A High School picture of Donna Westhoff  who is on the Lower Left

A High School picture of Donna Westhoff who is on the Lower Left

As the elevator door opened and we stepped out, Donna and I began talking about what we were both doing there. She was surprised to find that I had become an electrician at a power plant instead of some kind of scientist in a lab somewhere. Donna was going to school in Stillwater where one of the best Fire Fighting Schools in the country is found. Following in her father’s footsteps, I thought. After a while I could tell that Tony was getting a little perturbed that the wisdom he was imparting about the fire protection system on the Turbine Generator wasn’t being absorbed by Donna, so I cut our conversation short. It turned out that a very good friend of hers lived just two houses from where we lived, and her friend’s mother was my landlord. Peggy Pickens.

Ok. End of the side story, and another example of how I occasionally run into friends from my childhood in the most unexpected places (see the post: “Relay Tests and Radio Quizzes with Ben Davis“).

So. Scott Hubbard and I tried using the Graham Condenser and the Erlenmeyer Flask, but we quickly found out that this wasn’t big enough, to capture a large enough quantity. So, we increased the size of the condenser by winding a garden hose around inside of a water bucket and filling it with ice. Then we captured all the water that condensed in the hose.

A 5 gallon water bucket we used as our condenser with a garden hose and ice

A 5 gallon water bucket we used as our condenser with a garden hose and ice

When it finally came down to it. Even though it was fun trying to do this experiment halfway up the 500 foot smoke stack, I never was able to figure out how to calculate the dew point given the data I had collected.

That’s when we decided to look at dew point sensors in the parts catalogs. If we could stick a probe down into the precipitator and measure the dew point directly in the flue gas, that would be best. After looking at a few in the catalog, Terry Blevins said he thought he could make one. So, he went to work.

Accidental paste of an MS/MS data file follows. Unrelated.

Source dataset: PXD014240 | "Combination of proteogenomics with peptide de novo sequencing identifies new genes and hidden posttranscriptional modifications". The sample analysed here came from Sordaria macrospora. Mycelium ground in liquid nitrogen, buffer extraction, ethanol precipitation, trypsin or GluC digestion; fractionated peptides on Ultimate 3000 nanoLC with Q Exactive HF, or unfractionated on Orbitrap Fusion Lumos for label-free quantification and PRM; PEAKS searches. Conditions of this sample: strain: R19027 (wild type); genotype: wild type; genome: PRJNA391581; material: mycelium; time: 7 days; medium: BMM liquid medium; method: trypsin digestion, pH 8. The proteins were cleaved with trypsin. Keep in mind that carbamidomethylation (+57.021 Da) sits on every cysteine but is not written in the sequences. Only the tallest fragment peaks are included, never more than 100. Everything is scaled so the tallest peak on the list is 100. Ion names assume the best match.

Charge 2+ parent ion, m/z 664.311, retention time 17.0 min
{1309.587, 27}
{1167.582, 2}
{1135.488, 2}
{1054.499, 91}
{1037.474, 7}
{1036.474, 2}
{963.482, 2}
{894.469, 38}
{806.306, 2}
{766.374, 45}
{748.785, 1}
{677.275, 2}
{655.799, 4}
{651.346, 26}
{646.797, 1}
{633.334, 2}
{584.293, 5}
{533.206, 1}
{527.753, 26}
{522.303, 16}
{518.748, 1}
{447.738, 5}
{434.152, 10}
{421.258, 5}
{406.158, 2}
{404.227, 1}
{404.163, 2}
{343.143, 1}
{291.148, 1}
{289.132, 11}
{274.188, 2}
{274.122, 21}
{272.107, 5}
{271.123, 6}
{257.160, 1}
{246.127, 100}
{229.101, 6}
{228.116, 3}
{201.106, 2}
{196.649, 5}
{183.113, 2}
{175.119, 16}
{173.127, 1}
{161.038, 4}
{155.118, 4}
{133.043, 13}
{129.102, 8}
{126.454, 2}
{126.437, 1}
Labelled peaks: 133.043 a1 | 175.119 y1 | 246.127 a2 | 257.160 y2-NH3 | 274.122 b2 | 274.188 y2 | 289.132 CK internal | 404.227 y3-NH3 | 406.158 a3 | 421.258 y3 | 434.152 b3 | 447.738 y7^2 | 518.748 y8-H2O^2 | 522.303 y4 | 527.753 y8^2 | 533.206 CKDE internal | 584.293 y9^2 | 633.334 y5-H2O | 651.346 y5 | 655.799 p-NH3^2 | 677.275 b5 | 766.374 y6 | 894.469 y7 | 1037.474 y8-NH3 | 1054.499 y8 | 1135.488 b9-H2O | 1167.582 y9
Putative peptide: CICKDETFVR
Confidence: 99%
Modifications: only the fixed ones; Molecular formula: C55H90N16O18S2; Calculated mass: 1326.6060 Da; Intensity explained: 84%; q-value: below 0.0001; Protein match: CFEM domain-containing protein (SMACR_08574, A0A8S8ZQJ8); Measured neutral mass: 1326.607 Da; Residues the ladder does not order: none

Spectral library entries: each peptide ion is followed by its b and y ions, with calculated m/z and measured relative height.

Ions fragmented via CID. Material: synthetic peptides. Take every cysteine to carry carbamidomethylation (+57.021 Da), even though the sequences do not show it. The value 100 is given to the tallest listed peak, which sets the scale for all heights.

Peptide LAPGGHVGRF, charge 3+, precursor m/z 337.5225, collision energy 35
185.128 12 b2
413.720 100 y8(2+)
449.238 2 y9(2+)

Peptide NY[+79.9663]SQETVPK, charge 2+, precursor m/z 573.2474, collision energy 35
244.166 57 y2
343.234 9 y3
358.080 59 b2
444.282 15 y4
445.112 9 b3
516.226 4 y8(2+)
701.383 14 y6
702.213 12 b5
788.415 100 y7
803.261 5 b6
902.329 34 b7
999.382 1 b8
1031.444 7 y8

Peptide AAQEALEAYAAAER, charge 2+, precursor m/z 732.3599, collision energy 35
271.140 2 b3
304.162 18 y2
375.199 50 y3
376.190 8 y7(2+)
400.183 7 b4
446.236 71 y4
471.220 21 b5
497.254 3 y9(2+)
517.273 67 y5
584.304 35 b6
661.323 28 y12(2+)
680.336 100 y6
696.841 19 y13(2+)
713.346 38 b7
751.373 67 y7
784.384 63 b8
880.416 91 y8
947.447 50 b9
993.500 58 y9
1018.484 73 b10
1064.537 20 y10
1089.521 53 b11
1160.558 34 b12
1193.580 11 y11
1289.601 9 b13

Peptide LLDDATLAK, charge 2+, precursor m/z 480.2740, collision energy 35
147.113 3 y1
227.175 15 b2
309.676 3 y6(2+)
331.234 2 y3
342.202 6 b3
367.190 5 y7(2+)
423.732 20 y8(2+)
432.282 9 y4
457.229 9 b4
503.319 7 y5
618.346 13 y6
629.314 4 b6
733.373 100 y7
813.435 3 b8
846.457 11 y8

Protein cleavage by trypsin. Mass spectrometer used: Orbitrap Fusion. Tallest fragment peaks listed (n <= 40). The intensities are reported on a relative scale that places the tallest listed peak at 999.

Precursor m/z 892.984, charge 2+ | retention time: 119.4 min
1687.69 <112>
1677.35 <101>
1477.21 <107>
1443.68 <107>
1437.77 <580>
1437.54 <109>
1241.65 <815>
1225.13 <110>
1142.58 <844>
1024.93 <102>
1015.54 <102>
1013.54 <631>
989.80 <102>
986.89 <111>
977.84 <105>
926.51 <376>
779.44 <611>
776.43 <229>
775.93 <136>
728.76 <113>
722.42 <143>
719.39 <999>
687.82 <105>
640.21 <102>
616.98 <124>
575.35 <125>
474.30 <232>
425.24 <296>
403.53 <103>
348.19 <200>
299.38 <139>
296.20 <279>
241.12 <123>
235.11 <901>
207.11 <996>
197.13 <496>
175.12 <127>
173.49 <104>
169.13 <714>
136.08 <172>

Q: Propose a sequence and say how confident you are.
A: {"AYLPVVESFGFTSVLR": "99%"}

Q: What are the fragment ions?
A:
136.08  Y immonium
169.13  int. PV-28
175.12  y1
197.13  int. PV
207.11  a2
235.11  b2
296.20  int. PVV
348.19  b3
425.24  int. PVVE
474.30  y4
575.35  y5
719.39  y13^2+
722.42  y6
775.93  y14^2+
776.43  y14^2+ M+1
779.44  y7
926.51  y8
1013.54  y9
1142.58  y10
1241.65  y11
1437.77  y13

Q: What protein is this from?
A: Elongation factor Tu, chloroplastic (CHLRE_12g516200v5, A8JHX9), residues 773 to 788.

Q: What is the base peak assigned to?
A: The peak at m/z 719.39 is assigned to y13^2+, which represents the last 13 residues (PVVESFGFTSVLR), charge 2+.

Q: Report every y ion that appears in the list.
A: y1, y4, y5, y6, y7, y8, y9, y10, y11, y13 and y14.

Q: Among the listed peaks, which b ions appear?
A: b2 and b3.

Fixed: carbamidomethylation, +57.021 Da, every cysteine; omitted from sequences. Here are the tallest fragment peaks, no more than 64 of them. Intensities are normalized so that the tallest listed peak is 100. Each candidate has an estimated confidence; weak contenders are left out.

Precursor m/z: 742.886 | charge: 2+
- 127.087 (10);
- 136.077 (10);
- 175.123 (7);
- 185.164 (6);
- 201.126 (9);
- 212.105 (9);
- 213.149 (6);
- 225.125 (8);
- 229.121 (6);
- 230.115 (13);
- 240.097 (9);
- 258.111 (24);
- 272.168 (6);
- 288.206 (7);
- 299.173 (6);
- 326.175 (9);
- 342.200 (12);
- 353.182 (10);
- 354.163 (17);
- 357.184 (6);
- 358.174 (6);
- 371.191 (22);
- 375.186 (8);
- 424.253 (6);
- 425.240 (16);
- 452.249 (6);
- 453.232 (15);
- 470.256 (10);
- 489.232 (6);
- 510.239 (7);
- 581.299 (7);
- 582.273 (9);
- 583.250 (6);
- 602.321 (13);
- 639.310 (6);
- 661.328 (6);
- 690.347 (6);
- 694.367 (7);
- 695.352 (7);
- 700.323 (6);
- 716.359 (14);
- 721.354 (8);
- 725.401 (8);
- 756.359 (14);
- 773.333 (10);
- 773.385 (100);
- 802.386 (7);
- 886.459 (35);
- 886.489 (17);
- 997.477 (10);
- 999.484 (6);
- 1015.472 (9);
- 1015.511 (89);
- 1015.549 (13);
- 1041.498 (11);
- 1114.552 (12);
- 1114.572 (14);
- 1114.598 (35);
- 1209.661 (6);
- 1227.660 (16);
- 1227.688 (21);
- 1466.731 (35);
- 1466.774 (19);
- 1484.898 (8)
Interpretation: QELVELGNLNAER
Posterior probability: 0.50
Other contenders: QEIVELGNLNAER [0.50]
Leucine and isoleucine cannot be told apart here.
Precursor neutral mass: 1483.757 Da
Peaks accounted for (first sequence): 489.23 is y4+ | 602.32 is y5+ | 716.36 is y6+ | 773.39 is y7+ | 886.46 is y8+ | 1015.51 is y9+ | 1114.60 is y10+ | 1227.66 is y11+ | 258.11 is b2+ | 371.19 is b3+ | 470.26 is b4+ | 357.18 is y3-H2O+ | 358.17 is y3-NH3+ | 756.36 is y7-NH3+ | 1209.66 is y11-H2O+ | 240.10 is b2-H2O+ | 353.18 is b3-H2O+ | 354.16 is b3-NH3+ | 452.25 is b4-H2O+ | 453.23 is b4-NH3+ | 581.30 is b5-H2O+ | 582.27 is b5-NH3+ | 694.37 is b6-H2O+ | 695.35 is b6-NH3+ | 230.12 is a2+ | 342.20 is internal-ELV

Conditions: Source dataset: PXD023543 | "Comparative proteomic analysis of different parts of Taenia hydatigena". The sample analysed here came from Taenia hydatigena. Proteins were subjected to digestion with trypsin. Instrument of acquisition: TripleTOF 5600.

Terry Blevins

Terry Blevins

The next day he came in with an inch and a half conduit with hoses hanging out the back and a homemade sensor on the other end. I won’t go into detail how the sensor was built because some day Terry may want to patent this thing because, as it turned out, it was so sensitive that it could detect my breathe from about a foot away. If I breathed out of my mouth toward the sensor, it would detect the moisture in my breath. This was perfect!

We went to work on the roof of the precipitator sticking the probe down into different sections of the precipitator. It not only measured the moisture, it also had thermocouples on it that we used to accurately measure the temperature of the sensor as we varied the temperature by blowing cold air through the conduit using the same ice bucket and hose from before.

I could go into a lot of detail about how we performed our experiments, but it would only excite me and bore you. So, let me just say that we came up with two very important results. First of all, at full load when the humidity outside was at 100% the dew point was around 150 degrees! A full 100 degrees below what the plant had originally assumed. This was very important, because a lot of energy was spent trying to keep the flue gas above 250 degrees, and just by lowering it down to 210 degrees, still a safe amount above the dew point, that extra energy could be used to create electricity.

The second thing that we discovered was that the middle sections of the precipitator was a lot cooler inside than the outer fields. We realized that this was caused by the air preheater coils that rotated between the flue gas and the Primary Air intake duct. This took the last amount of heat safely possible from the exhaust and transferred it to the air going into the boiler so that it was already hot when it was used to burn the coal. Because of the way the air preheater coils rotated, the part of the duct toward the middle of the precipitator was a lot cooler than the air on the outside.